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Publicizing My Private Parts

Check out the simple unit test code fragment below. What the hell is the #define private public preprocessor directive doing in there?

redefine

Now look at the simple definition of MyClass:

MyClass

The purpose of the preprocessor #define statement is to provide a simple, elegant way of being able to unit test the privately defined MyClass::privateImpl() function. It sure beats the kludgy “friend class technique” that blasphemously couples the product code base to the unit test code base, no? It also beats the commonly abused technique of specifying all member functions as public for the sole purpose of being able to invoke them in unit test code, no?

Since the (much vilified) C++ preprocessor is a simple text substitution tool, the compiler sees this definition of MyClass just prior to generating the test executable:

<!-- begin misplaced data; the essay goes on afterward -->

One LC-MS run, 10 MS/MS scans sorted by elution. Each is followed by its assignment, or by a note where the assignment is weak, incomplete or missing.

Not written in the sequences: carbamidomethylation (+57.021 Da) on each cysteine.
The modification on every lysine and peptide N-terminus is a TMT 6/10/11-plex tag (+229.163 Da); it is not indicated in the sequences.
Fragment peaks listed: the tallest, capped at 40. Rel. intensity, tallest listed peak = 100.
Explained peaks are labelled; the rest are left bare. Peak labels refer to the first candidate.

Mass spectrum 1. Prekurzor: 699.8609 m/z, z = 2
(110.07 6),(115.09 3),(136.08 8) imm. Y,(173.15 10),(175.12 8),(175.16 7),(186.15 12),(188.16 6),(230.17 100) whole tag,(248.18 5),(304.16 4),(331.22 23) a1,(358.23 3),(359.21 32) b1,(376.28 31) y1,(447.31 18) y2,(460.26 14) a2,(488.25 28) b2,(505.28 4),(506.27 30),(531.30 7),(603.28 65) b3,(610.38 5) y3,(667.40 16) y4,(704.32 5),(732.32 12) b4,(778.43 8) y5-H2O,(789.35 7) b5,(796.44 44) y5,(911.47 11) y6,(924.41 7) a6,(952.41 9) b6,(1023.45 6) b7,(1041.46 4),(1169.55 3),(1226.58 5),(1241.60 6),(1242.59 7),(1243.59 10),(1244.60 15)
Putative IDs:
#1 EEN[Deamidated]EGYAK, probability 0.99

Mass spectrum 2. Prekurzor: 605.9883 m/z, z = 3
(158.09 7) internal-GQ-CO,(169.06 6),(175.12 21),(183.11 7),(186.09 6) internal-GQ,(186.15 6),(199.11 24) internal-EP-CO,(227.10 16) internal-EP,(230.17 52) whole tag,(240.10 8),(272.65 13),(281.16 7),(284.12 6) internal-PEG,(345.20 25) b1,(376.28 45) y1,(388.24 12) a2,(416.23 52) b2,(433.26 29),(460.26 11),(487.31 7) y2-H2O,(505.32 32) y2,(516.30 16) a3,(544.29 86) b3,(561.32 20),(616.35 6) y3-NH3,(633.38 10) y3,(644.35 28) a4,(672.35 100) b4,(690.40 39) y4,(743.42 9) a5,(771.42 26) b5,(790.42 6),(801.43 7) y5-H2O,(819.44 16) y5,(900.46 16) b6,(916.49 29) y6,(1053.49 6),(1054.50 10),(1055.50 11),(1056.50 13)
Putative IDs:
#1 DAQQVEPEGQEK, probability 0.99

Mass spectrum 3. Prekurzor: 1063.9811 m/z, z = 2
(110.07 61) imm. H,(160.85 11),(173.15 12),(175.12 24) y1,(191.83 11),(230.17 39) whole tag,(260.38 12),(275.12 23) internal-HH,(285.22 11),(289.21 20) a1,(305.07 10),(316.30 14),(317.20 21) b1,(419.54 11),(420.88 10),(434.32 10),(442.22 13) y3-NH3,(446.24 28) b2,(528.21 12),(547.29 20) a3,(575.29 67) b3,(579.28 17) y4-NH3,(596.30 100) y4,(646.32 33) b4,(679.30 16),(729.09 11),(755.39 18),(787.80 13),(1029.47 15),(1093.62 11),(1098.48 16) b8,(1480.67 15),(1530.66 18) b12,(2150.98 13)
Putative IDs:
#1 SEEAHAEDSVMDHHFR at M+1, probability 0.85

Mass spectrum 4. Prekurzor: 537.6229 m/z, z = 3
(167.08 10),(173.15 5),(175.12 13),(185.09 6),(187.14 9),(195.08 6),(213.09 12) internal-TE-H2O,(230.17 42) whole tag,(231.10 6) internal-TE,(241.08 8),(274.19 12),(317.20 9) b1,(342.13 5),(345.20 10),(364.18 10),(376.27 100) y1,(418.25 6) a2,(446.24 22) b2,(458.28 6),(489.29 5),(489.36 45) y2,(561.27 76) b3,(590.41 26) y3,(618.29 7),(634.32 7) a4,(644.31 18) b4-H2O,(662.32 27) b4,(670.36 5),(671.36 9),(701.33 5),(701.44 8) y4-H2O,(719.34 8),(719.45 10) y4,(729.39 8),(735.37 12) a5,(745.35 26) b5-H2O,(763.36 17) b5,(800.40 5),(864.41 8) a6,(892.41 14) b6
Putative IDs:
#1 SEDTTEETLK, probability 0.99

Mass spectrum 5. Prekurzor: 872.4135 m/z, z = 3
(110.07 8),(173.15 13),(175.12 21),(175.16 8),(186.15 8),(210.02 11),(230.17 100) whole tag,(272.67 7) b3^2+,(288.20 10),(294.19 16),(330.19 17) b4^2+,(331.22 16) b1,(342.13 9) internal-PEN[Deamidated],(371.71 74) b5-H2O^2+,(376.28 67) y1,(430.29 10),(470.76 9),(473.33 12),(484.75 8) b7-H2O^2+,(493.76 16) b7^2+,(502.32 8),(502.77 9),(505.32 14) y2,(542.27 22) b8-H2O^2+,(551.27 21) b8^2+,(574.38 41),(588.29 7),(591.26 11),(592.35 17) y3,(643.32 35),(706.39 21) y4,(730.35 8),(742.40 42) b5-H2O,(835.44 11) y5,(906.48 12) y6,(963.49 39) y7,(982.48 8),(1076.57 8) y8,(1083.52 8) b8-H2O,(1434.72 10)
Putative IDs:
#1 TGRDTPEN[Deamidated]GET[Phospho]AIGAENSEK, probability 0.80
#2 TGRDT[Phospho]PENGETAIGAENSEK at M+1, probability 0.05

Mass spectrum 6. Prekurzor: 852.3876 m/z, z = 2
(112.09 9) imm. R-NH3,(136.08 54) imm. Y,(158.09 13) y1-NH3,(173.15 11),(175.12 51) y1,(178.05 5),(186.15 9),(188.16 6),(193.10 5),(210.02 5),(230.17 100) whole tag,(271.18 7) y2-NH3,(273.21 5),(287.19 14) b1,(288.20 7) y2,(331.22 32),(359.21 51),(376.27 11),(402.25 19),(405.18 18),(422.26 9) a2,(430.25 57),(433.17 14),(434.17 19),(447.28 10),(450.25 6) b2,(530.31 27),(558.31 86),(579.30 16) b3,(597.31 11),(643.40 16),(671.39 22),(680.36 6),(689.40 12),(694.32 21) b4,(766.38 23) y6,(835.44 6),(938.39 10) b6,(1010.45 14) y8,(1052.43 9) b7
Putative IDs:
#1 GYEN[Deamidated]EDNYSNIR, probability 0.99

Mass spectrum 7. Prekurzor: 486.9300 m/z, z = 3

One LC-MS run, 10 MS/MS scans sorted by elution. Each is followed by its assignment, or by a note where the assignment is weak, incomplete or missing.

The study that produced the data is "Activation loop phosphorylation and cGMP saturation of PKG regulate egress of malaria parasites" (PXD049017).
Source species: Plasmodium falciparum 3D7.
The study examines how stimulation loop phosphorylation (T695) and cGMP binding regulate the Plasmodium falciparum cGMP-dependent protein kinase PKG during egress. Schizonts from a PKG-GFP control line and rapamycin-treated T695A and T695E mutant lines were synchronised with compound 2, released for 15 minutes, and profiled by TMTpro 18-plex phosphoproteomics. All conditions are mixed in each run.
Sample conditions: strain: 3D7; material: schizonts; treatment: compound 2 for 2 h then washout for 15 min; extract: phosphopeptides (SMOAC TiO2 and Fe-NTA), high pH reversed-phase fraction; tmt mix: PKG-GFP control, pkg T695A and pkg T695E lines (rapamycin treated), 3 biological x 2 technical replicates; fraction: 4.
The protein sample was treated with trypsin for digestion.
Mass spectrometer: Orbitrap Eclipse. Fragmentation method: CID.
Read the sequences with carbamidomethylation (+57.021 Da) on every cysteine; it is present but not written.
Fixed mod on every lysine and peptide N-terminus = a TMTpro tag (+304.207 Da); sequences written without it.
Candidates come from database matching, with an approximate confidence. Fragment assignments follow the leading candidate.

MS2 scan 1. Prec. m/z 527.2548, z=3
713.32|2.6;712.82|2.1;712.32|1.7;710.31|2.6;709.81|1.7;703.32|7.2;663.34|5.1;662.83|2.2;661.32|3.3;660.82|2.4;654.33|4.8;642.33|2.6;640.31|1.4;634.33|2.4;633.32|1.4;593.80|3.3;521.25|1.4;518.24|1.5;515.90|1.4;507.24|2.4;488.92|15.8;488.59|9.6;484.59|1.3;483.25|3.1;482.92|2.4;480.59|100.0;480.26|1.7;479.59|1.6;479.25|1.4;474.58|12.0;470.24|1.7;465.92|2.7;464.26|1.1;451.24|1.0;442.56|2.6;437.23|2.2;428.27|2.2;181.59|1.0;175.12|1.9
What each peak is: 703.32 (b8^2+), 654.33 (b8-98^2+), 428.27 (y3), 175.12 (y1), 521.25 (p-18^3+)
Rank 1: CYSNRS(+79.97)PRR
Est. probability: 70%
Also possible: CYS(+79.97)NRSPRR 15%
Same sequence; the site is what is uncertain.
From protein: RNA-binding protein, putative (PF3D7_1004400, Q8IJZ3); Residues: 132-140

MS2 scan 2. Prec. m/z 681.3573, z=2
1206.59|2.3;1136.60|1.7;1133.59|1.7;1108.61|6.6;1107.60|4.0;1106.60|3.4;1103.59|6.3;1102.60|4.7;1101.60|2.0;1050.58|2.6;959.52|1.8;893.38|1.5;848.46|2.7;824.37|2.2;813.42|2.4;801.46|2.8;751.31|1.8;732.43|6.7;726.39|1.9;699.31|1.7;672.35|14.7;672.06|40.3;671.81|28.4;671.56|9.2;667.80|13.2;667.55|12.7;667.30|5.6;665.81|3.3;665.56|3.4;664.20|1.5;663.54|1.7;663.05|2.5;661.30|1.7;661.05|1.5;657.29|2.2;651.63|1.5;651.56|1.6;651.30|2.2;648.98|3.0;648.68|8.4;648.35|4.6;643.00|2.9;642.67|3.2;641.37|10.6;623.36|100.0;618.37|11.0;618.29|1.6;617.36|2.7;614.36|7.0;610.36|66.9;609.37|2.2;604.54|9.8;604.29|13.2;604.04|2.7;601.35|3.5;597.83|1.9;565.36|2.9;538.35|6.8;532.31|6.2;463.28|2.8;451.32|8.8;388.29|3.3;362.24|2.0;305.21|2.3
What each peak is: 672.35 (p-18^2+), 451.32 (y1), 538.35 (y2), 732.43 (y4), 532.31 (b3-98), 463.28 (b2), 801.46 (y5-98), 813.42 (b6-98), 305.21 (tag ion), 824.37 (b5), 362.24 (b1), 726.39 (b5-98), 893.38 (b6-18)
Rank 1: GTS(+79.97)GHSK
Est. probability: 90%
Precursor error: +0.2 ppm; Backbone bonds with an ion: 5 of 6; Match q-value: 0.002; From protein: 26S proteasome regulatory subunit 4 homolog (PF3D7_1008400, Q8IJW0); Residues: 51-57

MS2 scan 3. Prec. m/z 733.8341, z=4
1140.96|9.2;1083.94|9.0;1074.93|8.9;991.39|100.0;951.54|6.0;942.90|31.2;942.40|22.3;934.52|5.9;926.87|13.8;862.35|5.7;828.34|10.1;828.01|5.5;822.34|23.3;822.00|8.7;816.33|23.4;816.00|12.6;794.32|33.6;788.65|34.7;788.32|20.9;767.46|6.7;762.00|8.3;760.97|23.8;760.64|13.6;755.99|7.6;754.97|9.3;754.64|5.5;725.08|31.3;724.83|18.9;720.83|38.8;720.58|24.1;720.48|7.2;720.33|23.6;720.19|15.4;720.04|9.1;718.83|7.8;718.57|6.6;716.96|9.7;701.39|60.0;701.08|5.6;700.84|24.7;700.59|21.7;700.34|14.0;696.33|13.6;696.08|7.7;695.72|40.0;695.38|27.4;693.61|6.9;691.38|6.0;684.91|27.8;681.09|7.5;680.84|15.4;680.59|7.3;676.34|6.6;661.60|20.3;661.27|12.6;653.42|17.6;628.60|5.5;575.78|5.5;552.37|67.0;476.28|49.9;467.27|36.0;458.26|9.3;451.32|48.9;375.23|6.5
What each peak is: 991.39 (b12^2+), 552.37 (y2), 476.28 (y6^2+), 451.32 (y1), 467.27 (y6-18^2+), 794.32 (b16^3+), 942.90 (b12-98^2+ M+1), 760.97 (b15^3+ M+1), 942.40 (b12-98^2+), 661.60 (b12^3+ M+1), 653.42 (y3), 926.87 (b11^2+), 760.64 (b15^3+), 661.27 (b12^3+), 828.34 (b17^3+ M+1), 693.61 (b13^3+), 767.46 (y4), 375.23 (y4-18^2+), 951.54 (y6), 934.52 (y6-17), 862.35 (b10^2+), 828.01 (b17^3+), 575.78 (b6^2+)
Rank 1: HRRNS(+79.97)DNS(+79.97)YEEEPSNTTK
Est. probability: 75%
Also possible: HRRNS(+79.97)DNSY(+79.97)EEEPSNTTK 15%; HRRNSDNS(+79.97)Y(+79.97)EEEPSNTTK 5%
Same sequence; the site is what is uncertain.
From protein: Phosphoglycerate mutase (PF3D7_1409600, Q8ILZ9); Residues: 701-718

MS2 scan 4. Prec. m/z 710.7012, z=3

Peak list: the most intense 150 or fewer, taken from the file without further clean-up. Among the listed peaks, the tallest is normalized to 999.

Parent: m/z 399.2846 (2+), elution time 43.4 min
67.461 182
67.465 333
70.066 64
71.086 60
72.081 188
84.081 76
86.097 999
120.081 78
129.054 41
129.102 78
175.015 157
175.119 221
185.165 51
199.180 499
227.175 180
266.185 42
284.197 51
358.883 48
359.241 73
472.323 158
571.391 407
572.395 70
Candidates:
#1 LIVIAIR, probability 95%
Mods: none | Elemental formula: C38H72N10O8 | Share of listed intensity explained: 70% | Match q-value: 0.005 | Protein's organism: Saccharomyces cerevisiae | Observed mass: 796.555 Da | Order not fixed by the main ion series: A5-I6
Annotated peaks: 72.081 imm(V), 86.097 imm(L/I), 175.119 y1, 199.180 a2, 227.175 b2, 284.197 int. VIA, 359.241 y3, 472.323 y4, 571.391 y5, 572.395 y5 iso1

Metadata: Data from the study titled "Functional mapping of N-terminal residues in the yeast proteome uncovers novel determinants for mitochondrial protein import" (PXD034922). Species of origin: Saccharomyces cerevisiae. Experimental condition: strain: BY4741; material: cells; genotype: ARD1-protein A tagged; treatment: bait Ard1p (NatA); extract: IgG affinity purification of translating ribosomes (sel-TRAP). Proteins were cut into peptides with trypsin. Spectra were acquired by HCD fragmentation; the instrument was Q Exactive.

publicpublic

Embarassingly, I learned this nifty trick only recently from a colleague. Even more embarassingly, I didn’t think of it myself.

In an ideal world, there is never a need to directly call private functions or inspect private state in a unit test, but I don’t live in an ideal world. I’m not advocating the religious use of the #define technique to do white box unit testing, it’s just a simple tool to use if you happen to need it. Of course, it would be insane to use it in any production code.

Arne Mertz has a terrific post that covers just about every angle on unit testing C++ code: Unit Tests Are Not Friends.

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  1. April 24, 2016 at 10:50 am

    Python has taught me that private is just a namespace and s the developer you most likely are only denying yourself the privilege of using the segregated namespace you have created for religious reasons. It used to be the operators(administrators) vs. the users(developers). It still is.

  2. April 24, 2016 at 5:00 pm

    Looks neat, but isn’t it a bit odd to write tests against “private api”?

    • April 24, 2016 at 8:47 pm

      Yes, but there may be times when it is needed. It’s not a perfect world 🙂

  3. Kapten mugg
    April 26, 2016 at 12:56 am

    If you need to write unit tests for your private parts, you most probably have a “god class”.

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